Council approves budget requests for museum and library

It was a brisk council meeting on Tuesday, Dec. 15, as council had a light agenda for its last meeting of the year.

It was a brisk council meeting on Tuesday, Dec. 15, as council had a light agenda for its last meeting of the year.

Mayor Dick Richards and Deputy Mayor Karen Sernecky were both absent from the meeting, so assistant CAO Steven Gerlitz called the meeting to order and directed councillors to elect a chairman for the meeting. Council unanimously selected Councillor Sean Nolls, to Nolls’ jesting dismay.

Most of the discussion at the meeting revolved around the budget process, which is now underway and will continue until nearly the end of May.

The Stettler Town and Country Museum budget was addressed at the meeting, with the staff recommendation that the museum’s budget be increased to $30,000 for 2016 unanimously passed. The increase of $2,000 to the $30,000 continues a trend of an annual $2,000 raise that has taken place since 2010, when the budget was only $18,000.

The museum had asked the increase of both the town and the County of Stettler, as the funds were needed to address the need for repair on several of the historical buildings located in the village-like museum setting. The money also helps support the museum’s operating costs, renewal projects and other site improvents.

Last year, the museum completed exterior painting on the red pole barn, caboose, Felix House, speeder shed, the courthouse eaves and upper window, started restoration of the Estonian log house, completed a new walkway to the train station, and held several fundraising events including Light the Night and the inaugural Night at the Booseum.

This year, the museum wants to finish the caboose renovations, replace the roof and ramp of the Ransom School, replace the floor in the pole barn, paint the interior of the courthouse, complete refurbishment of the Estonian house, stabilize the Felix House, fix the sidewalks around the main building as well as update the bathrooms, hot water tank and heating, replace the deck and ramps on several buildings, and build the gazebo for the Wilda Gibbon memorial — plus other minor things.

Council heard from CAO Greg Switenky that the requested increase was not a surprise and the $2,000 had been worked into the interim budget, meaning that there’s no financial implication to the budget if council approved the museum’s budget request.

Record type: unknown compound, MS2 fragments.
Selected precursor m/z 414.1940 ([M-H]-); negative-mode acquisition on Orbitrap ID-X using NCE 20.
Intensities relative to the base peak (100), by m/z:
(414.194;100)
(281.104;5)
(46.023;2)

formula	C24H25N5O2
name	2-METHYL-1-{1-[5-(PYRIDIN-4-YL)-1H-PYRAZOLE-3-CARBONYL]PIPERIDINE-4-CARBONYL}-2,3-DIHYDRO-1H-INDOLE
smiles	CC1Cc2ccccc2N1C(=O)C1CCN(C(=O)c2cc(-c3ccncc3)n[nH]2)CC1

Council also entertained a delegation from the Stettler Public Library, which presented its budget for 2016 and discussed some of the programs offered by the library as well as some of the financial hurdles.

The delegation was headed by library’s manager, Mary Zazelenchuk. The presentation revealed that the budget for 2016 is estimated at just shy of $450,000. Of that budget, the town is being asked to foot $232,961 this year.

Zazelenchuk spoke about some of the library’s sources of income, including invigilating for distance education students. Students who take college courses or distance education courses can take their tests in the exam room in the library, and the educational institution pays the library for each test.

Use of the 3D printer is slowly increasing as members of the community continue to experiment with the machine, with prints costing anywhere from $0.50 to $10, usually, Zazelenchuk said. When asked by councillor Al Campbell what sort of things people could use a 3D printer for, she explained that the range was wide. However, one library user, confined to a wheelchair, used the printer to make himself a set of unique handgrips, which helped him move himself around easier because of the increased traction.

Programs at the library continue to be well attended, attracting a wide range of ages, Zazelenchuk reported. From tots to great-grand-parents, to fifth-generation Canadians to brand new immigrants, programs at the library are rarely empty. Circulation is also at a five-year-high, Zazelenchuk noted, with more physical books remaining more popular than the digital eBook.

One factor in the increased costs on the operating side are those eBooks, Zazelenchuk reported. For the library, those digital editions cost them roughly 50 per cent more than the hardcover books, a “cash grab” that is painful for book budgets. However, those books aren’t lost or damaged, so that’s one factor likely considered in the higher cost. However, unlike traditional books, those books can’t be sold off when their time with the library is done.

The library also loans out more than books, having an extensive DVD collection of movies and television series.

Council had previously approved the numbers for the library, but showed their support for the organization by approving the budget as presented, essentially ratifying a previous decision.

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